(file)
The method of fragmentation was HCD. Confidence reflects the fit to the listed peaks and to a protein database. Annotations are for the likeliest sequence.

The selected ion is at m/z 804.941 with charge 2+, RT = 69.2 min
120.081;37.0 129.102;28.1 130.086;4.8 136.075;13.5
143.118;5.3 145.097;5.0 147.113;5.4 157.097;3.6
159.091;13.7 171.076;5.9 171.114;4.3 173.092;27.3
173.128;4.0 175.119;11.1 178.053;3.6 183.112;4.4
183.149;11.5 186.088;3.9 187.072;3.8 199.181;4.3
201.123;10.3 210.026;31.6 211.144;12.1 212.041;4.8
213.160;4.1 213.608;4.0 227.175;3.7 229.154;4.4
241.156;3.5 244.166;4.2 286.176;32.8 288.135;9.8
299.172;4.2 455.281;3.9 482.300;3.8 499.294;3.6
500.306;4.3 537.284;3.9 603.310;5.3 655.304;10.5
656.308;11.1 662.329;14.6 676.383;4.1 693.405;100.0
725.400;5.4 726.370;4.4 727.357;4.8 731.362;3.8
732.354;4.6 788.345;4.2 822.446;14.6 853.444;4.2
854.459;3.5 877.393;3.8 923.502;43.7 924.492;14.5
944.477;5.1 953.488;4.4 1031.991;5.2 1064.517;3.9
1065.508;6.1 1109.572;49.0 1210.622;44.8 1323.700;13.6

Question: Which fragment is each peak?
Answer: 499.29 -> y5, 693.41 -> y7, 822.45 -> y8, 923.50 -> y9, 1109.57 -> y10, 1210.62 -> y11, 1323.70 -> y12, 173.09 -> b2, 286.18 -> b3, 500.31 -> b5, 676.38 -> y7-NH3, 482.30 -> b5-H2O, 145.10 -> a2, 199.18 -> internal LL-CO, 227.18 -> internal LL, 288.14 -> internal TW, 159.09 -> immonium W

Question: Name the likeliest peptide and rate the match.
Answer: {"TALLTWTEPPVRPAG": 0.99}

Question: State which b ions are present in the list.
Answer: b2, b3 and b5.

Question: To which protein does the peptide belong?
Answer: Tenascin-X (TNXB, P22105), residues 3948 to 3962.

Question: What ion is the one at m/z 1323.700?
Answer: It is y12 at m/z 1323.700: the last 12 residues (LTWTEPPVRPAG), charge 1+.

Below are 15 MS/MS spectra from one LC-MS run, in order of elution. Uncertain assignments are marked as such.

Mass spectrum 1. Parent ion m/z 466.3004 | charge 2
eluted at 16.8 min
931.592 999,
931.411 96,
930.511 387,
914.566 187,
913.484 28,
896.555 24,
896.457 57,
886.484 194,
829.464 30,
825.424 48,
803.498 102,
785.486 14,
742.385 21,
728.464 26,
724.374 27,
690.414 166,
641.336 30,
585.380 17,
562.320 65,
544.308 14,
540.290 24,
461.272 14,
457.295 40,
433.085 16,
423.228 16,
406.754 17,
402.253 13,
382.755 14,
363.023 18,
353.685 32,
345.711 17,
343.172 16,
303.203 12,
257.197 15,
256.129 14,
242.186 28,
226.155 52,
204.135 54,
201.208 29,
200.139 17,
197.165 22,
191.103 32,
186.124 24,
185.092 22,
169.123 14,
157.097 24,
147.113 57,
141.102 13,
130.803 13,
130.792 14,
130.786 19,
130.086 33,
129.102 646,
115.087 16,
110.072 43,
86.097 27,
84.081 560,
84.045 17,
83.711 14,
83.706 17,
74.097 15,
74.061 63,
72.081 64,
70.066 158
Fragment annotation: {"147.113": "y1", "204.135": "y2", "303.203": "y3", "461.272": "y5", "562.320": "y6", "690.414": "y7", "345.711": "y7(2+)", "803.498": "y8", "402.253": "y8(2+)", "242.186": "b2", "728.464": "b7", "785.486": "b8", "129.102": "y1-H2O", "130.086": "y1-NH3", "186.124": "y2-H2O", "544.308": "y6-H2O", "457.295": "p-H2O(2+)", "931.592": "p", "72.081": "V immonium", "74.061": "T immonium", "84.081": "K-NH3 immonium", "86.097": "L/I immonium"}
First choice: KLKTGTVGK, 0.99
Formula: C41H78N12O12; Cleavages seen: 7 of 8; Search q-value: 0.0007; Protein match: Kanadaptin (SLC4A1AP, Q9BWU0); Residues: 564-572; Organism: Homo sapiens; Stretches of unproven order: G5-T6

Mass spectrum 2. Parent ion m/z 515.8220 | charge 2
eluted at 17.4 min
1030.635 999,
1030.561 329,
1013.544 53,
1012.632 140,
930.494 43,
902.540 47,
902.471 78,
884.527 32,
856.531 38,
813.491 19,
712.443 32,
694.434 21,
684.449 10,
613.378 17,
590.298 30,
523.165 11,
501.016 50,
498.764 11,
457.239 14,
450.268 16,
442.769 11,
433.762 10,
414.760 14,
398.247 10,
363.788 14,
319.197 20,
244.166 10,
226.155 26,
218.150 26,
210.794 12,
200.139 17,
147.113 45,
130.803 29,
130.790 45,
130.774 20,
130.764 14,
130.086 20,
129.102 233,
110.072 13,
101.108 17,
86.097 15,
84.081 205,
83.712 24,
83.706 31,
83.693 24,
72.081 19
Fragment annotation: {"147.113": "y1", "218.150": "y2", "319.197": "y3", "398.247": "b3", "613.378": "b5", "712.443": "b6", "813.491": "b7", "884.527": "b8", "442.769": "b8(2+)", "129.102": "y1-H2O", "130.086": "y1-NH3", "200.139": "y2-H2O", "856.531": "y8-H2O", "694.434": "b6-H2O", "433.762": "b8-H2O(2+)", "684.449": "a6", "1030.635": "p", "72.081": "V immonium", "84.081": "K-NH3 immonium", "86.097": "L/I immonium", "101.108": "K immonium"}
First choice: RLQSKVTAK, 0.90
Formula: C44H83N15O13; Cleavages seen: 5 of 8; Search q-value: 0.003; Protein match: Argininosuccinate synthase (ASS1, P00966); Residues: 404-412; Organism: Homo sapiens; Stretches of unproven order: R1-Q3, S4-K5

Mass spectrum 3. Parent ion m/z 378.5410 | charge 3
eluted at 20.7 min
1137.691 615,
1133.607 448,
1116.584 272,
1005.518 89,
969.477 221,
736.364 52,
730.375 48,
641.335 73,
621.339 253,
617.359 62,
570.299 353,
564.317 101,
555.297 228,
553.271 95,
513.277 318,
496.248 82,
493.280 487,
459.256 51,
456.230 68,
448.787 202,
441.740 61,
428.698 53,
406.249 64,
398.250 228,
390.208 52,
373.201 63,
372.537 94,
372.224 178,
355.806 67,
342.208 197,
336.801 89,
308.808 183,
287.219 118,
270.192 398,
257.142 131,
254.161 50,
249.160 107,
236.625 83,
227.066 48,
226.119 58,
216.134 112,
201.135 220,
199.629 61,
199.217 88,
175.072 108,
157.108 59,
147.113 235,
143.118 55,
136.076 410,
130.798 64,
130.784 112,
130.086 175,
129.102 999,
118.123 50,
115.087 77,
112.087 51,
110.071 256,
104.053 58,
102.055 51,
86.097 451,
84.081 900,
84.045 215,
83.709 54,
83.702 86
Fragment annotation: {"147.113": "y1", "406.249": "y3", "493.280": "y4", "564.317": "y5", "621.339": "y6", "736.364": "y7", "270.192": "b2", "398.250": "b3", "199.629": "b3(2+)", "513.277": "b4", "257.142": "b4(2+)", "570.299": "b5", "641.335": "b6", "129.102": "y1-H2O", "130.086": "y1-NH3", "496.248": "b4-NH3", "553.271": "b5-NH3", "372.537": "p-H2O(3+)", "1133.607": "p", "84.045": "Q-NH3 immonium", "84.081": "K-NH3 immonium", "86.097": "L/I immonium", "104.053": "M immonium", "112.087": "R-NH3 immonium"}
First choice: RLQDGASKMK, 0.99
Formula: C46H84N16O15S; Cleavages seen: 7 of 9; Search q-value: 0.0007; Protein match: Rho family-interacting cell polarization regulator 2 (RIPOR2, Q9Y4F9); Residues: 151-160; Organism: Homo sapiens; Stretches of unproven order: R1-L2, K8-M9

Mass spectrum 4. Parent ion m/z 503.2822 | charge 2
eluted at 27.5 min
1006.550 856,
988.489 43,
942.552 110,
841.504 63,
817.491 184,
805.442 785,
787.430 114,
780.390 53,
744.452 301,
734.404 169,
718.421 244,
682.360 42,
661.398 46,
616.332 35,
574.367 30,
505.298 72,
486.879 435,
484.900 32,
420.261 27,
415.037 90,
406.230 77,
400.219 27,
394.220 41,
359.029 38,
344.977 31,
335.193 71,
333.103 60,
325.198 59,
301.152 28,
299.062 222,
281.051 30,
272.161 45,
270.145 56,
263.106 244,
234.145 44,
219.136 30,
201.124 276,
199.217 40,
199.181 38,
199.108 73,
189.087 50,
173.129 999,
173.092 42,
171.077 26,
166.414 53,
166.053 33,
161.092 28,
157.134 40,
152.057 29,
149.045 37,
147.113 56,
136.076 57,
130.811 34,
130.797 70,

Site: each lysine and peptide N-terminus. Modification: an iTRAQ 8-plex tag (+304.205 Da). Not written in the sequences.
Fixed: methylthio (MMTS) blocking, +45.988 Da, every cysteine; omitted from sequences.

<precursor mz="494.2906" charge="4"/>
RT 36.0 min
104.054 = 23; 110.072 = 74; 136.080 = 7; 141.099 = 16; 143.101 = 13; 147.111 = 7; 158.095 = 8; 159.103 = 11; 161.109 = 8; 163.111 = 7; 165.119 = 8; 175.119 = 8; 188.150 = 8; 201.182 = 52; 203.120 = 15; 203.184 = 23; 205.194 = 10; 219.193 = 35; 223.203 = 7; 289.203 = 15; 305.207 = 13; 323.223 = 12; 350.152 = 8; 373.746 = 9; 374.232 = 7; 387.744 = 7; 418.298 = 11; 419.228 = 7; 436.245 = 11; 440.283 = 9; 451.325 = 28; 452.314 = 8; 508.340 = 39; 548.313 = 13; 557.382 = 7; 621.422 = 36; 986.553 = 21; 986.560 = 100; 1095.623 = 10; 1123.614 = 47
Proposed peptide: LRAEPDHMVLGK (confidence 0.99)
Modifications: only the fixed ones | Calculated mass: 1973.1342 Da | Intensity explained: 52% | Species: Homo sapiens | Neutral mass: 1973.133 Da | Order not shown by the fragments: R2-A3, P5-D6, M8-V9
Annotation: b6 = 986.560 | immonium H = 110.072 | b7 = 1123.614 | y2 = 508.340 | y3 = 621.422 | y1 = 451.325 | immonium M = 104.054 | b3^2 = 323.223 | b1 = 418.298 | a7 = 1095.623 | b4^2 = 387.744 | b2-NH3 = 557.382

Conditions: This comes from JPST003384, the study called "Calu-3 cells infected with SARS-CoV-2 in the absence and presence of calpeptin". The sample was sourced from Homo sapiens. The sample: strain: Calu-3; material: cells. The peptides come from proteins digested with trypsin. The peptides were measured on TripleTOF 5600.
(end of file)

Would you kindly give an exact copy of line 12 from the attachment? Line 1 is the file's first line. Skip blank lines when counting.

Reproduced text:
500.306;4.3 537.284;3.9 603.310;5.3 655.304;10.5